Financial crisis hammered Britain’s wealth
Figures published today by the Office for National Statistics (ONS) revealed the extent the global financial crisis had on Britain’s economic wealth.
According to the ONS, wealth (which includes home ownership and savings) dropped to £109,000 per person in 2008 – a five-year low.
However, it recovered slightly in 2009 to £117,000 per person, said the ONS.
The recent recession, which was the deepest since records began in 1955, lasted for six quarters and resulted in the loss of 600,000 jobs and removed over 6% of the economy.
In terms of property, the ONS said prices rose from an average of £43,000 at the start of 1987 to £199,000 in August 2007 – the onset of the credit crunch. They are now hovering around the £165,000 mark.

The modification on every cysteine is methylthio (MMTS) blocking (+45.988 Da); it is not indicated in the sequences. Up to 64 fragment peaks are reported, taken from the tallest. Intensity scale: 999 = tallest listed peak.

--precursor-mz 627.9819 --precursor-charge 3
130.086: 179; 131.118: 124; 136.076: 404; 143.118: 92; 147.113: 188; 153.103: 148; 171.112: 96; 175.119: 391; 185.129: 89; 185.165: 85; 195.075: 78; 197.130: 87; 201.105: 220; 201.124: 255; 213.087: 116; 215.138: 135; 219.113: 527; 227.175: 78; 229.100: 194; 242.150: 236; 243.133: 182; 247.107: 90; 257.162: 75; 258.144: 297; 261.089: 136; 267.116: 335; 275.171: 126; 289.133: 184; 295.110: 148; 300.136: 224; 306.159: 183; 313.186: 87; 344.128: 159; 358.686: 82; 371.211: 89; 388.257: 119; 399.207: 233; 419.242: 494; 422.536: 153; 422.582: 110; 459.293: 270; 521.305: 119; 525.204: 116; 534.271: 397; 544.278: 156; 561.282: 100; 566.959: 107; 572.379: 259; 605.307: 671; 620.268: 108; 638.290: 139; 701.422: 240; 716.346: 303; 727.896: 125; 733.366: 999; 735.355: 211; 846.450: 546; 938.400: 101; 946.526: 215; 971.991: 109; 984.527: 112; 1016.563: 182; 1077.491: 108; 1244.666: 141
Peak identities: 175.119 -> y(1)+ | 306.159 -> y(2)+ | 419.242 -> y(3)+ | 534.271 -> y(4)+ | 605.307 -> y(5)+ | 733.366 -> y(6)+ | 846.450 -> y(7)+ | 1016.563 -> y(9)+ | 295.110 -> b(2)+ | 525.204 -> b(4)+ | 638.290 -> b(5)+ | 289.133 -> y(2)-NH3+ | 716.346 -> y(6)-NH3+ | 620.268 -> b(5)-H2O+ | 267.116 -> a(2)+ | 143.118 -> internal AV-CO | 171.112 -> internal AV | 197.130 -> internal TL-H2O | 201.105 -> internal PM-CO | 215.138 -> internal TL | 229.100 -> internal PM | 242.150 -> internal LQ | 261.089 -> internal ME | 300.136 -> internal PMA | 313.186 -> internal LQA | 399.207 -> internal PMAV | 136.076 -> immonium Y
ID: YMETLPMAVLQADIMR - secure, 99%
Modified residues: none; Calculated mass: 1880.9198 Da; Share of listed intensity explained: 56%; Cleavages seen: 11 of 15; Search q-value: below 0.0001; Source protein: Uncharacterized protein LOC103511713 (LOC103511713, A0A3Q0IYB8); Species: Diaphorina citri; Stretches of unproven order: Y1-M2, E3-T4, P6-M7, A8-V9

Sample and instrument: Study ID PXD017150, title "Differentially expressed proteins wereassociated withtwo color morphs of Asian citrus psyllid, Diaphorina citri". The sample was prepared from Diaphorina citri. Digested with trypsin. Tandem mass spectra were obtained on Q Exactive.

Vicky Redwood, of Capital Economics, comments: “The increase in wealth is outpacing the growth in the wider economy, mainly due to developments in the housing market.
“Not withstanding the fall in prices in 2009, house prices have soared over that period. We think prices are still overvalued relative to household income so wealth will not stay this high.”